Peevish Pen

Ruminations on reading, writing, rural living, retirement, aging—and sometimes cats. And maybe a border collie or other critters.

© 2006-2018 All rights reserved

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Location: Rural Virginia, United States

I'm an elderly retired teacher who writes. Among my books are Ferradiddledumday (Appalachian version of the Rumpelstiltskin story), Stuck (middle grade paranormal novel), Patches on the Same Quilt (novel set in Franklin County, VA), Them That Go (an Appalachian novel), Miracle of the Concrete Jesus & Other Stories, and several Kindle ebooks.

Friday, April 28, 2006

The Last Day of School

Yesterday was my last day in the classroom. I gave my notice several weeks ago. I still have exams to give next week, but exams are hardly teaching days. All I have to do is hand out papers, then sit and watch. And grade, of course, but that comes later.

When I answered the ad for a part-time adjunct English instructor back in 1999, I only meant to teach at Ferrum College for a semester. Then I was offered another semester, then another. I officially retired from public school teaching in 1997. Then I taught a couple of classes at ECPI in Roanoke and discovered I really liked teaching adults. When my husband and I moved to Franklin County, I saw an ad in the paper for the Ferrum position. On a whim, I answered. The rest, to use a cliché, is history.

As an adjunct instructor, I’m sort of an academic sharecropper. I come in each semester, sow some seeds, fertilize, and harvest a crop at semester's end. Then I sign up to do it again. The only crop I ever grow is English 101—freshman grammar and composition. And now my last harvest is nearly done. Oddly enough, I don’t think I will miss it. I have other things I want to do (such as maintain this blog).

I never meant to spend so much time in the classroom. When I was six, I started first grade at Huff Lane Elementary School in Roanoke, Virginia. My mother walked me to school and saw me to the door of Mrs. Willhide’s room. She told me she’d wait in the hall. Before the week was out, I learned that she lied. However, at the end of the first day, there she was in the hallway where she said she’d be. As we left the school grounds, I asked Mama how old I had to be before I could quit. She told me sixteen.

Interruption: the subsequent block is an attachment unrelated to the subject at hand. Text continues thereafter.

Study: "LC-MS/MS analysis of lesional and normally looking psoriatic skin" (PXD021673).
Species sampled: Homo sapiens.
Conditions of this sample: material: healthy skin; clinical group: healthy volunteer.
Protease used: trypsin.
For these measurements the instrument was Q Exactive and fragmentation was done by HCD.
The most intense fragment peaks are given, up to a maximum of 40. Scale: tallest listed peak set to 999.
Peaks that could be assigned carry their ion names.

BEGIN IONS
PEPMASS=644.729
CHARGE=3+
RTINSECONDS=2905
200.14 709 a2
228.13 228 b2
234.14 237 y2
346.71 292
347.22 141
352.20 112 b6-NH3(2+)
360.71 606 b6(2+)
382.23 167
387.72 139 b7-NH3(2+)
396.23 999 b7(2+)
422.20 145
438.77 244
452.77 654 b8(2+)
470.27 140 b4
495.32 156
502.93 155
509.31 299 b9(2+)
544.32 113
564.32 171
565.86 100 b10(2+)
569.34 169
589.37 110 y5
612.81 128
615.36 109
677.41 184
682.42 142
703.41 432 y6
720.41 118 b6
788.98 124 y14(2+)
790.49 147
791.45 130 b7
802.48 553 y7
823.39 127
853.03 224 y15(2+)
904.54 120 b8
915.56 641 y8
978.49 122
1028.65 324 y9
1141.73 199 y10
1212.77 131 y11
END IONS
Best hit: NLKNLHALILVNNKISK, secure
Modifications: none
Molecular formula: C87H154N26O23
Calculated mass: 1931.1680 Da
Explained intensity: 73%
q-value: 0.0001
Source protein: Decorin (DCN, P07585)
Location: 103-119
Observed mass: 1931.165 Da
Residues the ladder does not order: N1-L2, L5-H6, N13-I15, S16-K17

Later that day, I was playing on the sidewalk in front of my house when Mrs. Wertz from up the street came by.

“How did you like your first day of school?” she said.

“I hate it,” I said. “I’m going to quit when I’m sixteen.” Although I meant what I said at the time, it turns out I lied. I didn’t quit.

One thing led to another, I went to college and became a teacher. (In the mid-sixties, career choices were still limited for women: I hated the sight of blood, so nursing was out. I couldn’t see myself sitting at a desk all day, so secretarial work was out. The only career left was teaching. Besides, I’d gotten used to being in a classroom.) I got a teaching job, then married, moved to South Carolina, and couldn’t get a teaching job the first year in SC so I started grad school. After I received my masters, I was back in one classroom or another—junior high, high school, middle school, and college—until yesterday.

After 54 years, I finally did quit.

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